DAN MCALLISTER (San Diego County Treasurer - Tax Collector): Much of the money stays in San Diego. But, I think that the real danger here, when you see things on this chart that suggest cities and county in lieu of sales and use taxes for instance, that’s part of the shell game that gets played. When you see things such as VLF, in lieu of cities and county in lieu of VLF, vehicle license fees, charged in the county, those are the trade-offs. And that’s what they’re talking about. So in effect it does seek to steal property tax monies from San Diego County residents. And that’s what’s not fair.
PENNER: Well, you did a story on this very thing this morning on KPBS radio. I heard it and it has to do with the state quote borrowing money from cities and counties. So how much did the state borrow?
FARYON: Well again, they can’t actually keep the money. Uhm, under the law, they can only borrow property tax money two times in a ten-year period, under very special circumstances. Uh, countywide, I believe the amount was $150 million and that was money taken from this fiscal year’s revenue. However, that money is being paid back. Half of it’s already been paid back and deposited into a special account. And the other half will be repaid this May.
PENNER: Alright, then so then why the confusion? Why is it that many of our elected leaders are saying, and we’re hearing them saying it, that the state is taking our property tax money?
FARYON: I think there’s so many reasons. One is this all so complicated. California finance – very complicated. The second reason – there’s so many different forms of taxation. And I think that’s what people at home have to really realize. Property taxes, sales tax, income tax – they’re all different, collected by different agencies. Finally, when it comes to property taxes and Proposition 13, which basically redefined property taxes and gave control in terms of how that pie gets divided, I think that really created this illusion that somehow the state collects the money, pools it all together and then redistributes it.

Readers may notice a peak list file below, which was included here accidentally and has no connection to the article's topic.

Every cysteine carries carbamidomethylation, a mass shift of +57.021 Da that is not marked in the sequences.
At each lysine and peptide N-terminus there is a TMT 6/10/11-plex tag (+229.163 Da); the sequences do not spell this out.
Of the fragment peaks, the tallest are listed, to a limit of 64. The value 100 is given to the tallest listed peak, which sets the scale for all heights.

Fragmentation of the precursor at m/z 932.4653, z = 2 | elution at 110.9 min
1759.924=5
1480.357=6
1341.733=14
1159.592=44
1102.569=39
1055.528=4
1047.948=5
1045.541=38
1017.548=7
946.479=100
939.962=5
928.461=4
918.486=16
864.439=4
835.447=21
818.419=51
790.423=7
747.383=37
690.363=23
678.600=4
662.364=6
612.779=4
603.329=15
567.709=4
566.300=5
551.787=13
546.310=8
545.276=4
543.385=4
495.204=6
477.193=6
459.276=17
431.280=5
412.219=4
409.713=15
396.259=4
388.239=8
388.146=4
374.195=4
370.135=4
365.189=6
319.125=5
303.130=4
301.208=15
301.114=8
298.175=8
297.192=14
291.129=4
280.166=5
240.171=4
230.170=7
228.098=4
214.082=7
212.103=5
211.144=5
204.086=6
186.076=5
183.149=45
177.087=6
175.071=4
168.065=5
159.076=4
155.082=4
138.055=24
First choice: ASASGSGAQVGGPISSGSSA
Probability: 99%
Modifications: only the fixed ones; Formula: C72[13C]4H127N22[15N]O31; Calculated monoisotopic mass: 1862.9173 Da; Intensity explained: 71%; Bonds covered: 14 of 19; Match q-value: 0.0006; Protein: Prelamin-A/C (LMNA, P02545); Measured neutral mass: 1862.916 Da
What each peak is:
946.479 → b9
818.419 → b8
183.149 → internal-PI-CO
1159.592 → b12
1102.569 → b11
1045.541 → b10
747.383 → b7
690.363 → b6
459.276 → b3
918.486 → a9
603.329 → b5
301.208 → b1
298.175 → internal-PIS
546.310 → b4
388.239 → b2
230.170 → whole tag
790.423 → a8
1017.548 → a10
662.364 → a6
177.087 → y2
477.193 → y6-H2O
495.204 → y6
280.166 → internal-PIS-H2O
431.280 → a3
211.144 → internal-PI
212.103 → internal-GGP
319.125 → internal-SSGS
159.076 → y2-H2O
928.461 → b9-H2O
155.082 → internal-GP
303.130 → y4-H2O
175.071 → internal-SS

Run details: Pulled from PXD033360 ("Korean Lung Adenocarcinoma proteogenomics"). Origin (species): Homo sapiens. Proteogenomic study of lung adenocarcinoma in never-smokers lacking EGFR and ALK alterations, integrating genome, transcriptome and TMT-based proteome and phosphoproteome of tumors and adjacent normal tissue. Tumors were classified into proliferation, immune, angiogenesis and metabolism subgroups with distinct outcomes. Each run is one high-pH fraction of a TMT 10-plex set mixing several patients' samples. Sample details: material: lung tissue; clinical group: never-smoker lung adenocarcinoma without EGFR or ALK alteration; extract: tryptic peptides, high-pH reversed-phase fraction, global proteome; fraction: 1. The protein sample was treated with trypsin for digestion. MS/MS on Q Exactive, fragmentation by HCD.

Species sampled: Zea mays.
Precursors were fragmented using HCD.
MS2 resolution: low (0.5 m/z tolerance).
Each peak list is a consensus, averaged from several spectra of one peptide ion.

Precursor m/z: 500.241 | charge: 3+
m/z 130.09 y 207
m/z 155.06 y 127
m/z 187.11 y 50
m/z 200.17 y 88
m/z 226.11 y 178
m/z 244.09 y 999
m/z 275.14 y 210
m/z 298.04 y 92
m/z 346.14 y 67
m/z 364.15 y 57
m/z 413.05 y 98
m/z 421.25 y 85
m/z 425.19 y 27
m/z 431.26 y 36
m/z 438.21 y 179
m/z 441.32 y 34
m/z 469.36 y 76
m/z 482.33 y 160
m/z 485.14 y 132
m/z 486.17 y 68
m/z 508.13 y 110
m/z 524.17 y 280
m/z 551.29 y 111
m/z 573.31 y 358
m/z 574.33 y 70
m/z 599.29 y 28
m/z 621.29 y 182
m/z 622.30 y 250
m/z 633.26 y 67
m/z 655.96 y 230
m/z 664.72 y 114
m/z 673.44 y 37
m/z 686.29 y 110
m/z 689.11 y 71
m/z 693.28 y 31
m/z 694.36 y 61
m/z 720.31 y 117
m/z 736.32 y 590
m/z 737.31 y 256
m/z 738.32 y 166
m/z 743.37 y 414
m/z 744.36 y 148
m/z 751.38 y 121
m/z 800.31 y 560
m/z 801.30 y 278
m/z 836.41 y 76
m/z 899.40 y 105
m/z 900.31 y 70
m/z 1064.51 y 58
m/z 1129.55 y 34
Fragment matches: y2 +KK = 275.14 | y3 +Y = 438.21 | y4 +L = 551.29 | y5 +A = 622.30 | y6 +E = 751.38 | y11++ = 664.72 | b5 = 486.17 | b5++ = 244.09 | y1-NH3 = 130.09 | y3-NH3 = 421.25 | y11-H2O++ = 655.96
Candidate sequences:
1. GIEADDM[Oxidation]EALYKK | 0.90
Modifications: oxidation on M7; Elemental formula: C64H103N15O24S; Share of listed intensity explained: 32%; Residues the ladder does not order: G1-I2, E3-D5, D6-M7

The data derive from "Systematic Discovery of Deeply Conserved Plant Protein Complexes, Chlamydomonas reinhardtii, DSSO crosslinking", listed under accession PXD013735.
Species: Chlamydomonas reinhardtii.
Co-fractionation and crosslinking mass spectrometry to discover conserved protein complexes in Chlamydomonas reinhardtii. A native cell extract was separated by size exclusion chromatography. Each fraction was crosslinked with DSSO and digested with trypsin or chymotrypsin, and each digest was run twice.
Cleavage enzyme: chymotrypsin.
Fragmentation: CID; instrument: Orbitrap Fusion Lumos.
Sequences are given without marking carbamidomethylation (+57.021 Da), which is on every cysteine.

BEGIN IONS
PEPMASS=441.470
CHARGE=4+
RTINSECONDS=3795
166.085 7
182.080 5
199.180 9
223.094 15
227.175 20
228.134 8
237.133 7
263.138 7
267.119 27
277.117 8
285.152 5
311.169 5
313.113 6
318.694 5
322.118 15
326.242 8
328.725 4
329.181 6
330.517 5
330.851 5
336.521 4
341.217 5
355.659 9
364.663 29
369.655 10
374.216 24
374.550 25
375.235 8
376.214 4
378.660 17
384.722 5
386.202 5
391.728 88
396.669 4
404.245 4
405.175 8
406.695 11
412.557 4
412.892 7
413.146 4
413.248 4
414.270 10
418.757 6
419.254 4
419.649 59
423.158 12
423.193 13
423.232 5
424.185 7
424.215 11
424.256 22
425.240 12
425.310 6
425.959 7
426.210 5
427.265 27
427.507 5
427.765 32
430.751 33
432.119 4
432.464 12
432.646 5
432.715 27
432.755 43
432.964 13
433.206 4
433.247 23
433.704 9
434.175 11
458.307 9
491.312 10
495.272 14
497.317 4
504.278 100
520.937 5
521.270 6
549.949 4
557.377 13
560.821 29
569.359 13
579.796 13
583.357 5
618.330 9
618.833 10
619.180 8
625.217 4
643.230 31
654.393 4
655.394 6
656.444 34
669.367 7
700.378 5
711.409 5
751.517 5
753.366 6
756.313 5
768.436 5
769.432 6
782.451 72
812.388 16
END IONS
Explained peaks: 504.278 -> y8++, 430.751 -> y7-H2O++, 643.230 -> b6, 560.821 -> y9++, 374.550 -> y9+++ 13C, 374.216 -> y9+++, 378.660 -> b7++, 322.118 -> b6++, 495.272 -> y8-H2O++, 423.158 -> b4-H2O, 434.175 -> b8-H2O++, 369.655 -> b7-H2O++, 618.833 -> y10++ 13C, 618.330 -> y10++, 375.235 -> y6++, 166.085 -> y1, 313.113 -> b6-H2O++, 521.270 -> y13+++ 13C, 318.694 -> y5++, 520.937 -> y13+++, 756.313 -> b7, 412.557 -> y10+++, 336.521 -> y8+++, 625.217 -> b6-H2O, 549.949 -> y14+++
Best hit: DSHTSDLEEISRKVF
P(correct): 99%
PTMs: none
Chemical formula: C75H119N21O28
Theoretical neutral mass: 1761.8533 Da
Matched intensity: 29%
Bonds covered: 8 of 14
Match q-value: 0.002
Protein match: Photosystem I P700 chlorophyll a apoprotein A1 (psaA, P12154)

PENNER: To get back to the borrowing, uh, the borrowed money, has it been paid back?
FARYON: Yes it has, as I said, half of it was repaid in January. It’s about $70 million that goes to the county, $35 million to the City of San Diego. The other half gets deposited in the next couple of months. All totaled about $150 million to the county.
PENNER: And are elected leaders telling us about the money that’s being paid back?
FARYON: Well, you know, that’s a great question Gloria. Actually I spoke with Ben Hueso, and as you know he’s the council president for the City of San Diego, and I spoke to him last night and yes he was very aware of this and actually knew all of the details. The League of Cities has also been instrumental in orchestrating a very complex financial plan to ensure that cities and counties were repaid this money.
PENNER: And actually, they’re getting an initiative on the ballot. Ok and so finally Joanne, what are you next stories on the topic.
FARYON: Well we want to now focus on education funding. You can’t really live in this county without knowing there’s some kind of crisis going on with funding for schools. Uh, we want to trace it back to Prop. 13 and we’re going to ask the question, is Prop 13 one of the reasons our schools don’t have enough money relative to the rest of the country.
PENNER: Alright, thank you Joanne. And let me remind our audience that you can learn more about Prop. 13 at our Web site. Just go to KPBS.org/Prop.13